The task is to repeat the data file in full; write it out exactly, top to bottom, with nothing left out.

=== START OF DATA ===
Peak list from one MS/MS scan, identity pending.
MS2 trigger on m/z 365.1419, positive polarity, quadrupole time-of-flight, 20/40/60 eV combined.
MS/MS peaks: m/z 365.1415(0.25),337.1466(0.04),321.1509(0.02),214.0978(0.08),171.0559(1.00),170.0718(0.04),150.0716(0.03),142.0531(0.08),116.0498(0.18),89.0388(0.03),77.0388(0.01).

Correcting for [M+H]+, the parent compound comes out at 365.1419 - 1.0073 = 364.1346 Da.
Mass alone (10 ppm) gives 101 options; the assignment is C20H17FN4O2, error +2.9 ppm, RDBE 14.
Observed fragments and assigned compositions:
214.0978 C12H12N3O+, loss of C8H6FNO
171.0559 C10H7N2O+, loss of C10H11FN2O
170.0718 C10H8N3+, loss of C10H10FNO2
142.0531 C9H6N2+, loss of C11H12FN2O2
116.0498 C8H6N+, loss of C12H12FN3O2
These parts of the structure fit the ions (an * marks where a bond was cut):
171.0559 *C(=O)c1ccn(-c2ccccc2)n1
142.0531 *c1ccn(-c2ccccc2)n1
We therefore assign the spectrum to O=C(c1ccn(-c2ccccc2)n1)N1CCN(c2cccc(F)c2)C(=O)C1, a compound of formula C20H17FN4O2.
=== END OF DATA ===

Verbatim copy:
Peak list from one MS/MS scan, identity pending.
MS2 trigger on m/z 365.1419, positive polarity, quadrupole time-of-flight, 20/40/60 eV combined.
MS/MS peaks: m/z 365.1415(0.25),337.1466(0.04),321.1509(0.02),214.0978(0.08),171.0559(1.00),170.0718(0.04),150.0716(0.03),142.0531(0.08),116.0498(0.18),89.0388(0.03),77.0388(0.01).

Correcting for [M+H]+, the parent compound comes out at 365.1419 - 1.0073 = 364.1346 Da.
Mass alone (10 ppm) gives 101 options; the assignment is C20H17FN4O2, error +2.9 ppm, RDBE 14.
Observed fragments and assigned compositions:
214.0978 C12H12N3O+, loss of C8H6FNO
171.0559 C10H7N2O+, loss of C10H11FN2O
170.0718 C10H8N3+, loss of C10H10FNO2
142.0531 C9H6N2+, loss of C11H12FN2O2
116.0498 C8H6N+, loss of C12H12FN3O2
These parts of the structure fit the ions (an * marks where a bond was cut):
171.0559 *C(=O)c1ccn(-c2ccccc2)n1
142.0531 *c1ccn(-c2ccccc2)n1
We therefore assign the spectrum to O=C(c1ccn(-c2ccccc2)n1)N1CCN(c2cccc(F)c2)C(=O)C1, a compound of formula C20H17FN4O2.